Anne-Katrin Titze: Sidse Babette Knudsen is wonderful as the headmistress of the school. I love the scene when she has, I suppose, the fasting tea she got from Ms. Novak with milk and sugar and a cookie! She is counter-intuitive casting in a way, no?

Jessica Hausner: Yes, she has, of course as the headmistress a powerful position in that whole hierarchy in the film and at the same time that character seems to be blind and doesn’t at all notice what is actually going on in that school. We talked about that a lot, Sidse and me. How do you create that character who is truly trying to be a good headmistress and who at the same time doesn’t relate at all and doesn’t really understand what’s happening?

Sidse Babett Knudsen as the head mistress Ms Dorset
Sidse Babett Knudsen as the head mistress Ms Dorset

I think for us in that discussion it was important to say that of course for the headmistress it is important to please the parents. The parents who pay for an enormously expensive school are very powerful and it’s important for the headmistress that they don’t get the feeling that something is going on.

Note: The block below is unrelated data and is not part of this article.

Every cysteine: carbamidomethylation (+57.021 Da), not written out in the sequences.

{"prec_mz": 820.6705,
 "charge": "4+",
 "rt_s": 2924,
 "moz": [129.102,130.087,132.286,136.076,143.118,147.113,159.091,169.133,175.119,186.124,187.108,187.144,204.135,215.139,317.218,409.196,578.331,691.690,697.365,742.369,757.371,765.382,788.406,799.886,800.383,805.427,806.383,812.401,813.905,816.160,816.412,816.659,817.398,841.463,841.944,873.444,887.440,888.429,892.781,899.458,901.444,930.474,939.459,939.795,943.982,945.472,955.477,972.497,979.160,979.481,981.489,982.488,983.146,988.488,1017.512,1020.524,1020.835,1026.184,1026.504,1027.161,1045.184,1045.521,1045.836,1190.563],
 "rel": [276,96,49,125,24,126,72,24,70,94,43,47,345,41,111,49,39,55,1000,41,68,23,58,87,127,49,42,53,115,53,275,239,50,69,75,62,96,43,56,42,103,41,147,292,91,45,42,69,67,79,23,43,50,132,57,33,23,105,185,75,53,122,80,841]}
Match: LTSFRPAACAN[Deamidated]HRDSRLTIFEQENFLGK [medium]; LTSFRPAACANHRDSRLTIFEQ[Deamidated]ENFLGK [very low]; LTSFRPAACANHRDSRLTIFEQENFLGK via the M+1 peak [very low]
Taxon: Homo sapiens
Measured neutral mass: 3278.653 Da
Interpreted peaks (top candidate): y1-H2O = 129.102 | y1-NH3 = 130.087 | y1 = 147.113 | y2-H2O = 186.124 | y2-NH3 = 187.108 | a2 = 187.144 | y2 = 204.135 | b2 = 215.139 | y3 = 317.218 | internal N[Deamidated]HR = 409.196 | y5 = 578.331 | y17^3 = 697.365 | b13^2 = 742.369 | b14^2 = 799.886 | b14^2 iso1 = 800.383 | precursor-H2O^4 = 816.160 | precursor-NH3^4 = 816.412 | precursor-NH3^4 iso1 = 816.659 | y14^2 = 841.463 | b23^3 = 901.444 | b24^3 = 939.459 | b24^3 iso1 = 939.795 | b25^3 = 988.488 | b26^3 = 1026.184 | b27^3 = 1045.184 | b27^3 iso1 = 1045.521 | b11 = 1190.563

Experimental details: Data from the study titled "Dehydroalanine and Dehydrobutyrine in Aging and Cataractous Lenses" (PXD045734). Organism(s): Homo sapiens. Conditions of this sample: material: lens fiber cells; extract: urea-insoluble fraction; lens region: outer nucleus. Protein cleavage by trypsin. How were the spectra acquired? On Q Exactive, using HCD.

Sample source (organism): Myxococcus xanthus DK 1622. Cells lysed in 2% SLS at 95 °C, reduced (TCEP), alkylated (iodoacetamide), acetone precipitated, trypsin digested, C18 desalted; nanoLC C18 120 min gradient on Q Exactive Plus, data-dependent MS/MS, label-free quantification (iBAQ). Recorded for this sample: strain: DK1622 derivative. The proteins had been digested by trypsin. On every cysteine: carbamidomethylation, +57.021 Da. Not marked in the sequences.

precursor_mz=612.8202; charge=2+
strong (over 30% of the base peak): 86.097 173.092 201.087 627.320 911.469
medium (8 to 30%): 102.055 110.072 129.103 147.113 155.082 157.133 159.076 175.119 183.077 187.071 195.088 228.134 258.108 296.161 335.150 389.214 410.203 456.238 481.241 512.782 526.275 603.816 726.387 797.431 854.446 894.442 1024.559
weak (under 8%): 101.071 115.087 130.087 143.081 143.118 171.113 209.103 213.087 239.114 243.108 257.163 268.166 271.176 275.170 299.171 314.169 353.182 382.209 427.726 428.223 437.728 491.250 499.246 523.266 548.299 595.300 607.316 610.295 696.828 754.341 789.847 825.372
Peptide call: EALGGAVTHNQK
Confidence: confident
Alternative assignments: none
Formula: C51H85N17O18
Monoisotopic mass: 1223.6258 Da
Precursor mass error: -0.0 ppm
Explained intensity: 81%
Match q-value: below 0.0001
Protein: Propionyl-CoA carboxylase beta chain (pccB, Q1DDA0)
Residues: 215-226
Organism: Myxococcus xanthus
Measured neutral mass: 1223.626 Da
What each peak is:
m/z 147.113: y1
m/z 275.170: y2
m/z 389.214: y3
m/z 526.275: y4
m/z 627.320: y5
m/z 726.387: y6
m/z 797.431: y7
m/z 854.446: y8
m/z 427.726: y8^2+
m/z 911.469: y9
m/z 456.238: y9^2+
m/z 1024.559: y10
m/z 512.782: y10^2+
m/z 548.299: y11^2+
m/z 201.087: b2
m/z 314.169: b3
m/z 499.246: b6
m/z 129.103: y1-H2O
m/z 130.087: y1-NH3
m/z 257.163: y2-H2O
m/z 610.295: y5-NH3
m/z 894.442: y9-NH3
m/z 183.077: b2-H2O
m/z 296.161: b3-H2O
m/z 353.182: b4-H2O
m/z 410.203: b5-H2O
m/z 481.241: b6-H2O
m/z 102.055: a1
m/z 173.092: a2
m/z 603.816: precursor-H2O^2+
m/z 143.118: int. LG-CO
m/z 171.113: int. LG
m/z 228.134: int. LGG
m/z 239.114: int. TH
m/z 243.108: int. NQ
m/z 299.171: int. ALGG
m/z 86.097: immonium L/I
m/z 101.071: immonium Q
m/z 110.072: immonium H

AKT: I want to talk about the costumes. Your sister [costume designer Tanja Hausner] has quite a fantastic range. From Ulrich Seidl’s Rimini, dressing the character of Richie Bravo, to the very beautiful costumes for [Frauke Finsterwalder’s] Sisi & I. Then there are your uniforms with the pale yellow shirts, the beige skorts, and the purple knee socks. No traditional school wear at all, somehow strangely timeless.

JH: Well, in the beginning of preparation of every film, I talk to my sister Tanja about the costumes. She reads the script and she is one of the very first people to give their opinion. Tanja is also the one who comes up with a lot of visual inspiration. She’s not digital yet, so she really goes and does print-outs, photocopies of images in books and newspapers. She comes with a hundred pages to me and then we put them on my table and we start to discuss the colours and the style of the lead character and any character that brings some ideas to us.